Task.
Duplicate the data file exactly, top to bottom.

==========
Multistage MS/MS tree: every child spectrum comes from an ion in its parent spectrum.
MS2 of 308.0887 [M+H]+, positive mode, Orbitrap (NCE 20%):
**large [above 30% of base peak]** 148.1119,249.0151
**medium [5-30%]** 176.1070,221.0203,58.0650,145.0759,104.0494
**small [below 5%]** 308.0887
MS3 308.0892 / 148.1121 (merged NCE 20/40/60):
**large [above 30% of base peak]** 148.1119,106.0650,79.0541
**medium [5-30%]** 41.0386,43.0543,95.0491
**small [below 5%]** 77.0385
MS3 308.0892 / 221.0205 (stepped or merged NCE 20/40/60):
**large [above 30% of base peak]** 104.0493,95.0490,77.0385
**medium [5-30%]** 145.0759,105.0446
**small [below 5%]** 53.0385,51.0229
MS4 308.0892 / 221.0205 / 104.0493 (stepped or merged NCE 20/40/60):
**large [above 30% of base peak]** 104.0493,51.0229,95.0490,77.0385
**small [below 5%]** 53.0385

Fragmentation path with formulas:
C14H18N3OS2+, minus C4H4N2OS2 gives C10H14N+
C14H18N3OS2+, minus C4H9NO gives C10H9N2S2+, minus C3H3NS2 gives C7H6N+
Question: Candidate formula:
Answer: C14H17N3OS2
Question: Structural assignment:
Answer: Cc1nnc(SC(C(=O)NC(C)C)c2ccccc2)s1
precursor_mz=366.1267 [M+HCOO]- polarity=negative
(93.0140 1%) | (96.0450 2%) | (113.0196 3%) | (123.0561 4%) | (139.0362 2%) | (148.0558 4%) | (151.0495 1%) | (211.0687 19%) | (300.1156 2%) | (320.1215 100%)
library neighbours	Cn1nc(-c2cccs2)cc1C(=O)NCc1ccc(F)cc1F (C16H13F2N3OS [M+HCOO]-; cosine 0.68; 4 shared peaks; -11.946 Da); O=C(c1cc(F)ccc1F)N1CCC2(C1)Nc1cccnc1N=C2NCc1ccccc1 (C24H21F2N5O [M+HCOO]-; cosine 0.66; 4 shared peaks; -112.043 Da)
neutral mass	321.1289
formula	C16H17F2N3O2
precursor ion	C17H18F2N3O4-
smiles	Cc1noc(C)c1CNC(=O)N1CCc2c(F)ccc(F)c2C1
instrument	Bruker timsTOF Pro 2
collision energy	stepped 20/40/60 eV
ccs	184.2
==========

Multistage MS/MS tree: every child spectrum comes from an ion in its parent spectrum.
MS2 of 308.0887 [M+H]+, positive mode, Orbitrap (NCE 20%):
**large [above 30% of base peak]** 148.1119,249.0151
**medium [5-30%]** 176.1070,221.0203,58.0650,145.0759,104.0494
**small [below 5%]** 308.0887
MS3 308.0892 / 148.1121 (merged NCE 20/40/60):
**large [above 30% of base peak]** 148.1119,106.0650,79.0541
**medium [5-30%]** 41.0386,43.0543,95.0491
**small [below 5%]** 77.0385
MS3 308.0892 / 221.0205 (stepped or merged NCE 20/40/60):
**large [above 30% of base peak]** 104.0493,95.0490,77.0385
**medium [5-30%]** 145.0759,105.0446
**small [below 5%]** 53.0385,51.0229
MS4 308.0892 / 221.0205 / 104.0493 (stepped or merged NCE 20/40/60):
**large [above 30% of base peak]** 104.0493,51.0229,95.0490,77.0385
**small [below 5%]** 53.0385

Fragmentation path with formulas:
C14H18N3OS2+, minus C4H4N2OS2 gives C10H14N+
C14H18N3OS2+, minus C4H9NO gives C10H9N2S2+, minus C3H3NS2 gives C7H6N+
Question: Candidate formula:
Answer: C14H17N3OS2
Question: Structural assignment:
Answer: Cc1nnc(SC(C(=O)NC(C)C)c2ccccc2)s1
precursor_mz=366.1267 [M+HCOO]- polarity=negative
(93.0140 1%) | (96.0450 2%) | (113.0196 3%) | (123.0561 4%) | (139.0362 2%) | (148.0558 4%) | (151.0495 1%) | (211.0687 19%) | (300.1156 2%) | (320.1215 100%)
library neighbours	Cn1nc(-c2cccs2)cc1C(=O)NCc1ccc(F)cc1F (C16H13F2N3OS [M+HCOO]-; cosine 0.68; 4 shared peaks; -11.946 Da); O=C(c1cc(F)ccc1F)N1CCC2(C1)Nc1cccnc1N=C2NCc1ccccc1 (C24H21F2N5O [M+HCOO]-; cosine 0.66; 4 shared peaks; -112.043 Da)
neutral mass	321.1289
formula	C16H17F2N3O2
precursor ion	C17H18F2N3O4-
smiles	Cc1noc(C)c1CNC(=O)N1CCc2c(F)ccc(F)c2C1
instrument	Bruker timsTOF Pro 2
collision energy	stepped 20/40/60 eV
ccs	184.2